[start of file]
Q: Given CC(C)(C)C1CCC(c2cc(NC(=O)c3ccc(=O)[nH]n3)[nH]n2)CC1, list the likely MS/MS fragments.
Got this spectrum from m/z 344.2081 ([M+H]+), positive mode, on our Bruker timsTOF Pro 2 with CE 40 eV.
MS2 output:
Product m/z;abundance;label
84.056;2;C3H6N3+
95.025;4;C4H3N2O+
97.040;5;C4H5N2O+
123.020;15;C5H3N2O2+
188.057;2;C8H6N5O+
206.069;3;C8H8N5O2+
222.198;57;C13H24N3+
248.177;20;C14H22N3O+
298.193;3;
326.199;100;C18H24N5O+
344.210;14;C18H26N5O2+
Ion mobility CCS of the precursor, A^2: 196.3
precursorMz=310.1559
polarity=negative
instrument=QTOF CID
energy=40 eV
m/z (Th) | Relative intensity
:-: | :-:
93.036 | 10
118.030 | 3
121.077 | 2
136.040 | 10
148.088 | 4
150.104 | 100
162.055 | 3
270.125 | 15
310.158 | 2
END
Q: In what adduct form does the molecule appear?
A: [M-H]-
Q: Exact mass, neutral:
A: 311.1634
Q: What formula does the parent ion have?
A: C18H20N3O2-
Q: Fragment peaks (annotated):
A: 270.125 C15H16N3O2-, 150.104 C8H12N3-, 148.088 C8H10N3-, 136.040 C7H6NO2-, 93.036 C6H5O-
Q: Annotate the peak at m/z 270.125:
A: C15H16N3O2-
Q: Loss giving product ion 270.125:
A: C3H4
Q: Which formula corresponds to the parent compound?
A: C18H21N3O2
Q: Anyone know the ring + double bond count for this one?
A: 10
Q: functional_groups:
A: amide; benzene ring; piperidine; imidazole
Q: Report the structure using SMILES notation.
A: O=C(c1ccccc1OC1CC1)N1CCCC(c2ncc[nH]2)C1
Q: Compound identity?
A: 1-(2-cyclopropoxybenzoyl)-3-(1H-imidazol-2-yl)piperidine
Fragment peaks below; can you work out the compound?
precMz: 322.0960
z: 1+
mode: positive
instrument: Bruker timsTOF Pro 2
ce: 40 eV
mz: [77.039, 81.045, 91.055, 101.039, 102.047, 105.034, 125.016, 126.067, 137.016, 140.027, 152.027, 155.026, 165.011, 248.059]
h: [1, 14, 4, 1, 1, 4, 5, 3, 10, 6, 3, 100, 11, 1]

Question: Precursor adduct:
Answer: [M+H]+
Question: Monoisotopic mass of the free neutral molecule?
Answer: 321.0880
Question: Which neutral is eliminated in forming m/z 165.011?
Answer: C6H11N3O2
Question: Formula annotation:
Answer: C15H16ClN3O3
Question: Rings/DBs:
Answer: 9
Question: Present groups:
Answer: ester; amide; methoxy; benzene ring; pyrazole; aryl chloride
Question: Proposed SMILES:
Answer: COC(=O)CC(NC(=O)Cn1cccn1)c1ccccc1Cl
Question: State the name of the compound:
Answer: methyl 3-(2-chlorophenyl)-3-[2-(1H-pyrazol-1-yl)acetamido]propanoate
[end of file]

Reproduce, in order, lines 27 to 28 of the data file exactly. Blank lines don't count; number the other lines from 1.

148.088 | 4
150.104 | 100